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9P129 Tochka (SS-21 Scarab)

Retrokit, 1/72 scale

by Steve Zaloga




When I was growing up in the 1950s, missile kits were very popular with offerings from Revell, Monogram, Renwall, Airfix and most of the other major manufacturers. These days, missile kits are few and far between, but fortunately, they occasionally appear from the cottage industry. I am a particular fan of Soviet ballistic missiles, so I was especially pleased last year when Retrokit in the UK announced a 9P129 Tochka tactical ballistic missile launcher vehicle, or SS-21 Scarab for those more familiar with the NATO designations. Retrokit has an eclectic selection of kit covering a broad range of hard-core buff subjects including things like a Leonardo Da Vinci tank, "War of the Worlds" tripod war machine, and a host of obscure and tasty French AFV and artillery selections.


This kit is not inexpensive at around 40 pounds, but it is well molded and based on a sound master. The main hull comes in two major parts with the forward cabin presented as a separate part to permit the interior to be depicted. I didn't bother with all of the interior bits because it can't be seen unless the two upper hatches are left open.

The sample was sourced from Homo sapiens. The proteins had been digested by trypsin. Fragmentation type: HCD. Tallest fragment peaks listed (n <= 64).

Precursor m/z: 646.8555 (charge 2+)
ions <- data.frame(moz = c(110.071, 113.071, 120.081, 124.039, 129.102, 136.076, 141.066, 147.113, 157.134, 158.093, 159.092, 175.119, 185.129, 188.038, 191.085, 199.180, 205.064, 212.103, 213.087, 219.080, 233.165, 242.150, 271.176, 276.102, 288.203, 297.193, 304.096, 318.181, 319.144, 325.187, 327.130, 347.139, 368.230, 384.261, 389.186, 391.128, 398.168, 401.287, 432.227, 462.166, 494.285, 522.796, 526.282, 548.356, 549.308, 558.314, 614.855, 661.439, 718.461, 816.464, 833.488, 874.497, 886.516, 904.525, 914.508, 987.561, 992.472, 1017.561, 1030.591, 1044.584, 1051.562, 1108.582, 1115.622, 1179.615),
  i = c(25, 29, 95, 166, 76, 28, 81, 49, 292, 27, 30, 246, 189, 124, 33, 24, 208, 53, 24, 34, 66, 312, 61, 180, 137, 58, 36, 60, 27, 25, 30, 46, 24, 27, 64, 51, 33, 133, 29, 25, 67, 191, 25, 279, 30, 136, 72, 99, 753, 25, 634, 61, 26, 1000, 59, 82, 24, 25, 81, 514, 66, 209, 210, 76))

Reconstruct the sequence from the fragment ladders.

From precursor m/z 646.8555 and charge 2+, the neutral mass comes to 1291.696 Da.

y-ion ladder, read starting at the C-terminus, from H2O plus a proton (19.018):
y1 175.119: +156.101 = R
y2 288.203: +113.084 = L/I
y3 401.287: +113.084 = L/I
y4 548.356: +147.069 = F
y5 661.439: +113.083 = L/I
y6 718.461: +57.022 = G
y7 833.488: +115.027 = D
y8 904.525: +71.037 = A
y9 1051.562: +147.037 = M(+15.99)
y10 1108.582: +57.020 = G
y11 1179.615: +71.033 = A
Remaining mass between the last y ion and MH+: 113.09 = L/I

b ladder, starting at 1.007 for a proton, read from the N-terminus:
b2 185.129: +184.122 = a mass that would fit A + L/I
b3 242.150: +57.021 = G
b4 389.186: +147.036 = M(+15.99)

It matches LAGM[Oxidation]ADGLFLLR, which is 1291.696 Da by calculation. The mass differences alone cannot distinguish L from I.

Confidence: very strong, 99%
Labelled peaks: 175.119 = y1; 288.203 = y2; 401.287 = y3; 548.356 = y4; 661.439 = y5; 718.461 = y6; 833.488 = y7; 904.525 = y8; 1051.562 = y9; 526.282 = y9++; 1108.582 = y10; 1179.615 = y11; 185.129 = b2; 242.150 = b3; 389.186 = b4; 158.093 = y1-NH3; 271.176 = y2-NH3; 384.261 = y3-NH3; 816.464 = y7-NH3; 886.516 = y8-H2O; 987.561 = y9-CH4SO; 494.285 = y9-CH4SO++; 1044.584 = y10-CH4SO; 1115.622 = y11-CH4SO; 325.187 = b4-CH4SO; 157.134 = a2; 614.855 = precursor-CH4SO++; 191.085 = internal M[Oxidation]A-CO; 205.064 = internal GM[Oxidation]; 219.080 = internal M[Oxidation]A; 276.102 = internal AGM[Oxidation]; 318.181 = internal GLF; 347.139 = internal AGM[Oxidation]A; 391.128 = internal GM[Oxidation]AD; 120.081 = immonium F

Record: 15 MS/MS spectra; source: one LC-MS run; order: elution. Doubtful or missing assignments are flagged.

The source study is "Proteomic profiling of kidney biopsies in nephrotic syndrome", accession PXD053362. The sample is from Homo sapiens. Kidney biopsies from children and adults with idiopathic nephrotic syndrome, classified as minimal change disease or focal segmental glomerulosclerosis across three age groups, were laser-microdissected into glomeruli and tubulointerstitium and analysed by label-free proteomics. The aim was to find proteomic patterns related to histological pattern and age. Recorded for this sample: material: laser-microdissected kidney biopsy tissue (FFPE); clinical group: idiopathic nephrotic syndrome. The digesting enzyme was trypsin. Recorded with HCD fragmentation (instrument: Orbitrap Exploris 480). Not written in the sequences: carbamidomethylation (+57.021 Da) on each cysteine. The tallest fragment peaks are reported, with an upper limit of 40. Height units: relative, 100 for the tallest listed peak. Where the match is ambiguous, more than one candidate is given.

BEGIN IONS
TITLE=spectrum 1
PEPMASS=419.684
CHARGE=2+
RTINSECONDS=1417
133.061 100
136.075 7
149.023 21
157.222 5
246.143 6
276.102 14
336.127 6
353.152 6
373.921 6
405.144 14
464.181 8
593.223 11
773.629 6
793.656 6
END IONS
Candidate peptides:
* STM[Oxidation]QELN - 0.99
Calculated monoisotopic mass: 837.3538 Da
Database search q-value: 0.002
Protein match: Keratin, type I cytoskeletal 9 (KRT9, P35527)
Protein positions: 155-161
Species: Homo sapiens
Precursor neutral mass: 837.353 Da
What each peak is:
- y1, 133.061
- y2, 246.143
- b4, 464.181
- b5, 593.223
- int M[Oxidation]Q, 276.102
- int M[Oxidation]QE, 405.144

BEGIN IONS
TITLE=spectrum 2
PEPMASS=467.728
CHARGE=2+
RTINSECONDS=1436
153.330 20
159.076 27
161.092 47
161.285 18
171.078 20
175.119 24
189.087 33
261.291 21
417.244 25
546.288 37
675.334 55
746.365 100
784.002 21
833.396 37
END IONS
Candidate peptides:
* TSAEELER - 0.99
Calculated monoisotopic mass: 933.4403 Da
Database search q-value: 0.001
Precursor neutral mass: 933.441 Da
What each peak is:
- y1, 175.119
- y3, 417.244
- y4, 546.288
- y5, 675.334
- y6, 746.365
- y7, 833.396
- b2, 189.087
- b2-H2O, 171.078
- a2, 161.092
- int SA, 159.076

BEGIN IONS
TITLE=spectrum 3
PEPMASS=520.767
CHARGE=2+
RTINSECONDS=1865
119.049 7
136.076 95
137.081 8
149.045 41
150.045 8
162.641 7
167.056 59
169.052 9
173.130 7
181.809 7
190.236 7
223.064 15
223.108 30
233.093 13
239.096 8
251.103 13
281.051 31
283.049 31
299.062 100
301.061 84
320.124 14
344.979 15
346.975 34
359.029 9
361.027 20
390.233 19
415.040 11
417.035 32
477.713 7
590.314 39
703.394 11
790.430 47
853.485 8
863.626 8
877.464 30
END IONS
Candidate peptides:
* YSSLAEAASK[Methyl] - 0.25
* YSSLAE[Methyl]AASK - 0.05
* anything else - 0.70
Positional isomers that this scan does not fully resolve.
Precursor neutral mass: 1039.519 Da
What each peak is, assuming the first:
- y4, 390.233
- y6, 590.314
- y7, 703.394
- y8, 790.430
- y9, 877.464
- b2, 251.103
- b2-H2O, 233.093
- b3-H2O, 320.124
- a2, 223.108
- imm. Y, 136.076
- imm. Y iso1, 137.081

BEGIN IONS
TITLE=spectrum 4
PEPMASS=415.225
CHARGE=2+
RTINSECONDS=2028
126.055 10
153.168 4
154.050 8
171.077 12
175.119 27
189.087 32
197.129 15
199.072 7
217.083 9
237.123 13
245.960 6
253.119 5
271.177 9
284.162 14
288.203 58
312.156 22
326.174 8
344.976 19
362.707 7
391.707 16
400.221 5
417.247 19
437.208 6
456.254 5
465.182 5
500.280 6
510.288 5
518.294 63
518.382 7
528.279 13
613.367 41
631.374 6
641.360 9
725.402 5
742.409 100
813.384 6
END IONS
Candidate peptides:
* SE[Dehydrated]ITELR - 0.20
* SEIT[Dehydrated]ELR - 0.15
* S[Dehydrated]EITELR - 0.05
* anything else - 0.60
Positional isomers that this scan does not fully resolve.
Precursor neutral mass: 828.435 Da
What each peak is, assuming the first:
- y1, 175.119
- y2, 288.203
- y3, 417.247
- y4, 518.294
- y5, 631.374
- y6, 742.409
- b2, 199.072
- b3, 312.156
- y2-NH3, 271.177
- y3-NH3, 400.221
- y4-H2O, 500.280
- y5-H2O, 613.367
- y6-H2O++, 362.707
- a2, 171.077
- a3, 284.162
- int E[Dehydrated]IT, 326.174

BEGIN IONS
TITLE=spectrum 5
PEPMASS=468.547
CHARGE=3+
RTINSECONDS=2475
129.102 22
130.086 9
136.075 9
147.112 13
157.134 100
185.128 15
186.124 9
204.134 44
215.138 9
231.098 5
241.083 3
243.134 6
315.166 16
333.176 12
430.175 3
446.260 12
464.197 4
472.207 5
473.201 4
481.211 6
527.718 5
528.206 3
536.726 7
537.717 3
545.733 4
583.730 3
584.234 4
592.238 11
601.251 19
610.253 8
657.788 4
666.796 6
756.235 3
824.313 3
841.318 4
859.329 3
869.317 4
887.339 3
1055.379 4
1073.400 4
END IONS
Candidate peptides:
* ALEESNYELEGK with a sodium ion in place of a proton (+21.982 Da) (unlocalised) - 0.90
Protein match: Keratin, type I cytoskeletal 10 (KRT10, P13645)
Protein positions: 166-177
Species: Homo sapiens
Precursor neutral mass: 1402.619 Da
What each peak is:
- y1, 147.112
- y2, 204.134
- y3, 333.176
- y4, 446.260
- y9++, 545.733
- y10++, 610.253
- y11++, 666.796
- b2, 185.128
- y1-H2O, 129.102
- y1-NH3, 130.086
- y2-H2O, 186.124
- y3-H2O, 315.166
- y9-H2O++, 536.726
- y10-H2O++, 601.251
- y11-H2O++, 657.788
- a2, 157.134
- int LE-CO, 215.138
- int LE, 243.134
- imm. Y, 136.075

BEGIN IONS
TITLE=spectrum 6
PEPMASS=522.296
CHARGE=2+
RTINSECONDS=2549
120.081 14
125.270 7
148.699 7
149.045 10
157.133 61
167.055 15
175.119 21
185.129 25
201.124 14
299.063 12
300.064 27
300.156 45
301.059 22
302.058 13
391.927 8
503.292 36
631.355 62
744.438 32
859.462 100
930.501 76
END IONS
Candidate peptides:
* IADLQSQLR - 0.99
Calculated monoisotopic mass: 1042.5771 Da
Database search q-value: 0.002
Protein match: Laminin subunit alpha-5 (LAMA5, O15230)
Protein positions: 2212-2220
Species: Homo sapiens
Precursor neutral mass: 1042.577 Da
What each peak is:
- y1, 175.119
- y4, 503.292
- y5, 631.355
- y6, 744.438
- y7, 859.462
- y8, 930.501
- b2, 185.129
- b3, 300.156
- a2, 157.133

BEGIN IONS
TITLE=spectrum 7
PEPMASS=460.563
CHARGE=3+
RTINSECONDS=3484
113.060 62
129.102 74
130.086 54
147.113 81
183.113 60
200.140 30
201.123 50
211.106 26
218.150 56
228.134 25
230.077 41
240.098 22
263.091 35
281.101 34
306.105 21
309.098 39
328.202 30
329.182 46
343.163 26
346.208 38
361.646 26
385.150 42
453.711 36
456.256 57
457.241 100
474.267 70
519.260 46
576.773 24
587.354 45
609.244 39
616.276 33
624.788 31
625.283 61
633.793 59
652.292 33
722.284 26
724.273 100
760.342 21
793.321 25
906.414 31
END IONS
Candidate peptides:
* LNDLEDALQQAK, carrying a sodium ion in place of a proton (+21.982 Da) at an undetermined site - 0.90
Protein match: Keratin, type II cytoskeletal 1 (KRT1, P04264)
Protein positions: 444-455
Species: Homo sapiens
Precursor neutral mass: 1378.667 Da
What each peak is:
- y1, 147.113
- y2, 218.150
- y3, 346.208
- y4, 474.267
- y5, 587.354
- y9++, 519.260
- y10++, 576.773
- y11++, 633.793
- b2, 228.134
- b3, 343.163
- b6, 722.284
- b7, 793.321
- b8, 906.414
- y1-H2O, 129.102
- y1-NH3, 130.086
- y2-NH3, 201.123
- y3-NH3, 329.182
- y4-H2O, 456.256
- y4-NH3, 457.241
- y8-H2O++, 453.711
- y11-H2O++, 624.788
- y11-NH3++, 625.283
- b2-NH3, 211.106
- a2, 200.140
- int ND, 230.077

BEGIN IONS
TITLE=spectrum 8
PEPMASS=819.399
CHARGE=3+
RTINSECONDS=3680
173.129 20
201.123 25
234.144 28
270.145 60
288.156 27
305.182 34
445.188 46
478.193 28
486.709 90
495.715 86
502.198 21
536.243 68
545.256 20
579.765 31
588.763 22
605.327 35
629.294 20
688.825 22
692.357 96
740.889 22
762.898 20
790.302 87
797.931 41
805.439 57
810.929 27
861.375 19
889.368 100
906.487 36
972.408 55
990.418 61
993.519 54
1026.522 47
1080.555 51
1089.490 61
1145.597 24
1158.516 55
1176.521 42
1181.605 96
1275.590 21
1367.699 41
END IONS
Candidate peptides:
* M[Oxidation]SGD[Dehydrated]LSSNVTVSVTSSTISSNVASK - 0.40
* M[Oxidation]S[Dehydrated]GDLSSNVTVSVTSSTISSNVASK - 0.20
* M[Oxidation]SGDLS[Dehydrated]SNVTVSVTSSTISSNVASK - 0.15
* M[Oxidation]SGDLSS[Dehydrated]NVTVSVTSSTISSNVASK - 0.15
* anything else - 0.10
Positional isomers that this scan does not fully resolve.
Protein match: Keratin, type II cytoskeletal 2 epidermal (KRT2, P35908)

Although I was very impressed with the overall quality of the kit, there are some issues. I didn't like the shape of the missile, especially the triconic nose section, so I chucked it into a lathe and reshaped it. The aft section of the missile bay lacks any details (which is not surprising, in view of the lack of references). I used the "gizmology" approach and added some miscellaneous detail, for texture more than an attempt at precise duplication. There are some aggravating mold shift issues along the hull, but I basically ignored them as they would be very difficult to fix without compromising the detail.


I painted the model in the scheme on a Tochka launcher displayed at a trade show at Nizhi Novgorod back in the late 1990s. These missile vehicles tend to have rather bland markings except on the missile itself. I made some decals for the missile on my ink-jet printer, mainly the bands used for aligning the missile for transport.


Overall, this was a straight-forward little project for anyone experienced in small-scale resin kits. These kits require a fair amount of care compared to conventional plastic kits, so I would only recommend the kit to modelers experienced with this sort of offering. Retrokit is certainly on the high end of the small scale resin manufacturers, but even so, they take considerably more effort than plastic kits.

Model, Images and Text by Steven J. Zaloga
Page Created 12 October, 2009
Page Last Updated 12 October, 2009